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Re: [OWL-Guide] Errata in Rec

From: J.J.SOLARI <jjsolari@pobox.com>
Date: Tue, 23 Mar 2004 13:23:28 +0100
To: "DeborahL.McGuinness" <dlm@ksl.Stanford.EDU>
Cc: public-webont-comments@w3.org
Message-ID: <r02010100-1033-E44AD47A7CC411D883D0000393750B20@[10.0.1.202]>

> you are right, wines should not be listed.
> (although we should say wineries instead of winerys)
> 
    [...]
    
> >It should read: "This set includes all *Winerys*, Regions, etc."
> >
>                                                                          
>             ^^^^^
>                                                                          
>             Wineries

Deborah,

Indeed :-)

However, I would like to point out a somehow related issue, that is the
use of plural forms when dealing with property or element names of the
language, or even with arbitrary class names.

For example, consider the following sentence found in first paragraph of
section 4 of OWL Overview
<http://www.w3.org/TR/2004/REC-owl-features-20040210/#s4>:

    [...]
Furthermore, OWL DL requires that properties are either ObjectProperties
or DatatypeProperties: DatatypeProperties are relations between
instances of classes and RDF literals and XML Schema datatypes, while
ObjectProperties are relations between instances of two classes.
    [...]

A native English speaker will probably take "ObjectProperties" (or
"DatatypeProperties"), meaning obviously "several occurrences of
properties of type DatatypeProperty". But other natural language may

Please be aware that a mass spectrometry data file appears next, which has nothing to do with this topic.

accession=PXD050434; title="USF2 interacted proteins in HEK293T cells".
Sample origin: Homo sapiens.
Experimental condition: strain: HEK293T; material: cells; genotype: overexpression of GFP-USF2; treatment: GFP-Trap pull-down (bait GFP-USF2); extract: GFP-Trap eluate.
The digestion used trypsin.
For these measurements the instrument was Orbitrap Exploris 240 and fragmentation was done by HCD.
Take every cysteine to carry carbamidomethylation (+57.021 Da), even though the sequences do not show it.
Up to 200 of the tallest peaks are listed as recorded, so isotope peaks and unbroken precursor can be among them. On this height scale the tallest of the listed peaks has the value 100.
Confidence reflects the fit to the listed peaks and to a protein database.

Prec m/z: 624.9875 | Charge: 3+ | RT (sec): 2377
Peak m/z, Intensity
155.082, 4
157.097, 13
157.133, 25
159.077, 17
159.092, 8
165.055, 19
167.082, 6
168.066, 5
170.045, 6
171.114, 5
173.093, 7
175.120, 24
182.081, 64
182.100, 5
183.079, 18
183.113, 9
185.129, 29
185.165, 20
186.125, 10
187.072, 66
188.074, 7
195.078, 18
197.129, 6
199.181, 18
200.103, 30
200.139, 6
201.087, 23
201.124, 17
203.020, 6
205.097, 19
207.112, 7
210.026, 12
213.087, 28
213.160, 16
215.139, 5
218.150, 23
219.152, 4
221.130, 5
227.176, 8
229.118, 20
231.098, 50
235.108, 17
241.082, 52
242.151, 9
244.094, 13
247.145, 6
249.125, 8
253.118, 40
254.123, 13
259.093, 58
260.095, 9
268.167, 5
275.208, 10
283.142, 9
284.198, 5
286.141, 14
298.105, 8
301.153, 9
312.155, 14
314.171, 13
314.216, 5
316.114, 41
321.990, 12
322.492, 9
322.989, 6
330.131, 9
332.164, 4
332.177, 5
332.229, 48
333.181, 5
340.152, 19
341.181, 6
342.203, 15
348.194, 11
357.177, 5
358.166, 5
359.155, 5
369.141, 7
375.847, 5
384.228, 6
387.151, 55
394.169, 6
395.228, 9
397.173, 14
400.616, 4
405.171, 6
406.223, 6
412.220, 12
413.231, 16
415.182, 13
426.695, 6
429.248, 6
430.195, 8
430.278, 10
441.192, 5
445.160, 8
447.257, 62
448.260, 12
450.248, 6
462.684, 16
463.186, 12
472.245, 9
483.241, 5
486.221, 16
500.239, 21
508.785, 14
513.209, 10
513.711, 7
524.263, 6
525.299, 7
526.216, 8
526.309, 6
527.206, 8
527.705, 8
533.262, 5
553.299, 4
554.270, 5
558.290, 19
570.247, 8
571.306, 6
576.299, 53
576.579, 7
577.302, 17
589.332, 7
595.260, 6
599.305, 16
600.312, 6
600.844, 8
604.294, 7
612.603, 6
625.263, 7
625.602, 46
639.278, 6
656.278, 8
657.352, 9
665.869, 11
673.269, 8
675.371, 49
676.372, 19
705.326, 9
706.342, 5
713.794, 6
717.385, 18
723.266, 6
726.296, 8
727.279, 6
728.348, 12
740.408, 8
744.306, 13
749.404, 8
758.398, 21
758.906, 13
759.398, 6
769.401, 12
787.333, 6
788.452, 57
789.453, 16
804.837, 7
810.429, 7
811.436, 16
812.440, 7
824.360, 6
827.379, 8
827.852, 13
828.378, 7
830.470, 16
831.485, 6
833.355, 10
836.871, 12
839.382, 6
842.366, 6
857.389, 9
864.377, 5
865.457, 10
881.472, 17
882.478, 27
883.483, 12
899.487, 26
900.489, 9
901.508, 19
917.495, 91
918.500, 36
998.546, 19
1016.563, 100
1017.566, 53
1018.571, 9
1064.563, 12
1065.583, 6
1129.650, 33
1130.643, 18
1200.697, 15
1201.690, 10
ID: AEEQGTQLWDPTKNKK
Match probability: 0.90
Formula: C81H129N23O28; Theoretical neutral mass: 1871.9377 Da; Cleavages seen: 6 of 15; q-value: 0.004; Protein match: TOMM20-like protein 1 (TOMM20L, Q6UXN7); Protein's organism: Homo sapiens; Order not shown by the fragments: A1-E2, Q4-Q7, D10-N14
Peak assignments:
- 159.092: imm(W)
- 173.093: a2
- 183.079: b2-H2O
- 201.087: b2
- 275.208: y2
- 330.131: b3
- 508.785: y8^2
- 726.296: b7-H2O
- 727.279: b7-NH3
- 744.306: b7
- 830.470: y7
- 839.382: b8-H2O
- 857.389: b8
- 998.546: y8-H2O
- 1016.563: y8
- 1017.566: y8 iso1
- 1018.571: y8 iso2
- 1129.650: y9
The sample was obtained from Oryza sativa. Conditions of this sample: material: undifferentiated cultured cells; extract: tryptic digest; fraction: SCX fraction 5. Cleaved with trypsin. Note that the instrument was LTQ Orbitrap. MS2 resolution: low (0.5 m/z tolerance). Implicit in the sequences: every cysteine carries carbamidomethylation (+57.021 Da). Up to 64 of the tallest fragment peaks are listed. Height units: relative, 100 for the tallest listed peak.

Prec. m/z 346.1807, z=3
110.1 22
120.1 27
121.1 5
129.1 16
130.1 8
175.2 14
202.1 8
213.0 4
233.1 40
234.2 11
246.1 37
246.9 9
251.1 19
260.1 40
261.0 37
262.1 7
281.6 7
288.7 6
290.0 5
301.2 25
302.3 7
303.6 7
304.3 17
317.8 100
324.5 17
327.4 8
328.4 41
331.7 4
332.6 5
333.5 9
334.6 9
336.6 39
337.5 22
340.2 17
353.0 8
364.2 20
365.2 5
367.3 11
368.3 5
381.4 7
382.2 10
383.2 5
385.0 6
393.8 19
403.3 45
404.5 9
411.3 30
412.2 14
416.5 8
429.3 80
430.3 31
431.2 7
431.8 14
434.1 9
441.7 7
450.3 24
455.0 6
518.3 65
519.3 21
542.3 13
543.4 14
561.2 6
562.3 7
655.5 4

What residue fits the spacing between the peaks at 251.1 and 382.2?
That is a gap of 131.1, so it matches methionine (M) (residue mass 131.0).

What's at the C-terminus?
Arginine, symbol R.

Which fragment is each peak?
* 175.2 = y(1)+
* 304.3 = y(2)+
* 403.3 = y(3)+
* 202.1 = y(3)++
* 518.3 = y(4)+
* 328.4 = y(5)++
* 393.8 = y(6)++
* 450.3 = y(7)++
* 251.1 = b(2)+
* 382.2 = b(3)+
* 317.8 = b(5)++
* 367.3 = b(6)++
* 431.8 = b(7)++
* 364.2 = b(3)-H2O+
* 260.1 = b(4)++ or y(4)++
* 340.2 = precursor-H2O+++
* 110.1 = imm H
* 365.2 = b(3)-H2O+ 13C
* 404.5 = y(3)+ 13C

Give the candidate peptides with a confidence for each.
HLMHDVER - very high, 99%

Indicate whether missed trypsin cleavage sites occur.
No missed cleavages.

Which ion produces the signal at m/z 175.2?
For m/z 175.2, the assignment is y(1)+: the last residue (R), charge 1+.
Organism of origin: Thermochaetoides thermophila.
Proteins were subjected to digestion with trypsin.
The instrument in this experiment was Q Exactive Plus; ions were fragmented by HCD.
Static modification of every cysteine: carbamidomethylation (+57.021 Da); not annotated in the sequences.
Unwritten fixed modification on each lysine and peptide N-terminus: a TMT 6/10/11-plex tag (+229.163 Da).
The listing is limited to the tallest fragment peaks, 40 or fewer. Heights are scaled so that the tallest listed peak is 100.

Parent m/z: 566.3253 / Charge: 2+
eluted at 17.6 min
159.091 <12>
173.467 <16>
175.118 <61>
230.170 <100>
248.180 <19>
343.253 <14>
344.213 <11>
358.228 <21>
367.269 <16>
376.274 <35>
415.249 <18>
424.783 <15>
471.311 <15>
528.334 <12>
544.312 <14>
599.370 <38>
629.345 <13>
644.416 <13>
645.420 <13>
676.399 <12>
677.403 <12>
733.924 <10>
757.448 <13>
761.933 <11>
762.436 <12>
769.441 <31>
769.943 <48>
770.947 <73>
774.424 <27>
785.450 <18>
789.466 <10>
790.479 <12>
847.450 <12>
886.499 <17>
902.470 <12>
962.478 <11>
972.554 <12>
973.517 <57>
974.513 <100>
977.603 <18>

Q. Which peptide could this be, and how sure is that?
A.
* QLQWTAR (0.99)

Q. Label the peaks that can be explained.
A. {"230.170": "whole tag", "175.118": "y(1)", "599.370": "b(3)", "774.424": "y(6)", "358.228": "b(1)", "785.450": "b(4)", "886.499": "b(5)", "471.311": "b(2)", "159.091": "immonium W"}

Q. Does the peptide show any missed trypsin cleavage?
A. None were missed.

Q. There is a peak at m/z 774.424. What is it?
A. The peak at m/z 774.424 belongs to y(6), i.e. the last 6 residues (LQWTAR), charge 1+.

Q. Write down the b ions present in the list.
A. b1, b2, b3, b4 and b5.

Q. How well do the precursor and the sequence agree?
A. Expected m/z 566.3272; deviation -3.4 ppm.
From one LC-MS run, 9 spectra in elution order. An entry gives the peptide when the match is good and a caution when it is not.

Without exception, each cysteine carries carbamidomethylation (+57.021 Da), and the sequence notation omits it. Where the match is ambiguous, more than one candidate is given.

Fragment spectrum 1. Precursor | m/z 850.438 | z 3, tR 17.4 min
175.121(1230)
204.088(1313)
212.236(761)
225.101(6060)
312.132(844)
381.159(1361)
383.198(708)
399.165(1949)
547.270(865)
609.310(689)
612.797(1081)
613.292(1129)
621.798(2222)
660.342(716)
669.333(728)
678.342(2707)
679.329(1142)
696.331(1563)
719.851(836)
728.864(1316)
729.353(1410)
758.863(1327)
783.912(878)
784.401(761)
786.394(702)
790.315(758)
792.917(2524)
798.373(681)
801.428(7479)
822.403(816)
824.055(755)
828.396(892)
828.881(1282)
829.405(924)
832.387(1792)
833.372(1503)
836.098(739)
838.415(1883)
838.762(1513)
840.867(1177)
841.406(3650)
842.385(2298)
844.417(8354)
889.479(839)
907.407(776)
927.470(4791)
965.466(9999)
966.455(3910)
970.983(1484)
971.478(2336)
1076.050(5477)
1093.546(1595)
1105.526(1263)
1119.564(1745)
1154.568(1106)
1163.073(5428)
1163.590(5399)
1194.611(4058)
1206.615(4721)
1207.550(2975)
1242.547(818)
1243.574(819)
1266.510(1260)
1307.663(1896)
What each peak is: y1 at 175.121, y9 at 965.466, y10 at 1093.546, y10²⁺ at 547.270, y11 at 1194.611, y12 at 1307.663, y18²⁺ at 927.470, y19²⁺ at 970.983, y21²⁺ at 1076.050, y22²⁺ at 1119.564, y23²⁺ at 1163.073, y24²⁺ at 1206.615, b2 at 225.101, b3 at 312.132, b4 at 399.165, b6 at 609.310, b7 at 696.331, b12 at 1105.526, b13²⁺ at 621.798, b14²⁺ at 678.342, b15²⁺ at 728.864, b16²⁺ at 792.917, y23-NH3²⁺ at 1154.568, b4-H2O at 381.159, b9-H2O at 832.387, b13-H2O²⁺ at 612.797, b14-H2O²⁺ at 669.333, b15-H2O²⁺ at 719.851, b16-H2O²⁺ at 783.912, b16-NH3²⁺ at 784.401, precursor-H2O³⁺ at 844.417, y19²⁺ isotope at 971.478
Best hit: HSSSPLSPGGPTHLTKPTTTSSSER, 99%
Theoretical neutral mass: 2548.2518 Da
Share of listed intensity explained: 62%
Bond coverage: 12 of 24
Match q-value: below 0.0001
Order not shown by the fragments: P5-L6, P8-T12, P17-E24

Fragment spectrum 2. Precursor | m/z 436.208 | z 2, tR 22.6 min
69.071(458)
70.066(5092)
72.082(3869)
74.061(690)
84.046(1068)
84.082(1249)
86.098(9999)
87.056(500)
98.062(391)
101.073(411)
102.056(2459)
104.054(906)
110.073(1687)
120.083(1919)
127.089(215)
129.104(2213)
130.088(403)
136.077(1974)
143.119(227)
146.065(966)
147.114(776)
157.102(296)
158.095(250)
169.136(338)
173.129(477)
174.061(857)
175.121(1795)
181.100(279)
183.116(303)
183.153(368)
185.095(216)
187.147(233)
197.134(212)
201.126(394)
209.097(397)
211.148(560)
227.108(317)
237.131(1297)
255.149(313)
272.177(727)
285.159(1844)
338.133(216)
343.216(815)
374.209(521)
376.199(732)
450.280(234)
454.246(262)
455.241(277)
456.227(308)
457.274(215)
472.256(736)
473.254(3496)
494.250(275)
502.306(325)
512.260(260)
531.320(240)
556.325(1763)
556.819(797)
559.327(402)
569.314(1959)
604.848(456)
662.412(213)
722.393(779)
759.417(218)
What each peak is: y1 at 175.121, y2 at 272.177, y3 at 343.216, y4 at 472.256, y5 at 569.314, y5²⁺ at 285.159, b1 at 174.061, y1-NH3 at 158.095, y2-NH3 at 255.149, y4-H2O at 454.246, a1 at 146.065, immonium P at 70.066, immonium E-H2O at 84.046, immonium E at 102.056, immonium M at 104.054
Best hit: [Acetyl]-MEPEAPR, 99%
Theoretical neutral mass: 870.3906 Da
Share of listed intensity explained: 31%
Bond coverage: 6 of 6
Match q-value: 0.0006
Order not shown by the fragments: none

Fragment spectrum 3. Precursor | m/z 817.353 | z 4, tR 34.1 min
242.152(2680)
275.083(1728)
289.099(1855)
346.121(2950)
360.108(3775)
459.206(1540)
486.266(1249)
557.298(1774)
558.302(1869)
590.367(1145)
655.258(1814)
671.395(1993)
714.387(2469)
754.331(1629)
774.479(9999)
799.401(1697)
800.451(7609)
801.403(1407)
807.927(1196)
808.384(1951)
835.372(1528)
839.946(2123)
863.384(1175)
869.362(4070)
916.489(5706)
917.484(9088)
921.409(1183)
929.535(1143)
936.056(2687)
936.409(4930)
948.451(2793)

have different plural forms and rules, or conventions (at least in
Western languages).

When translating, one would normally take into account these differences
and "adapt" the original wording as to match the target language
conventions. Generally, in order to obviate any ambiguity, it ends up in
the sentence being more explicit. 

So, for example, the sentence above would become something like:

"Futhermore, OWL DL requires that properties are either of type
ObjectProperty or DatatypeProperty: properties of type DatatypeProperty
are relations ..."

The same applies to arbitrary class names.

In either case, a problem lies in the fact that the plural forms of
these class names often don't match those in definitions. For example,
there are "Wines" in the text , but there is <owl:Class rdf:ID='Wine'>
in the definition. And, due to markup, both terms appear in the same
monospaced font, adding to the confusion.

Though this topic is probably better suited in w3c-translators, it may
also be of interest here.

hih,

JJS
Received on Tuesday, 23 March 2004 07:24:04 UTC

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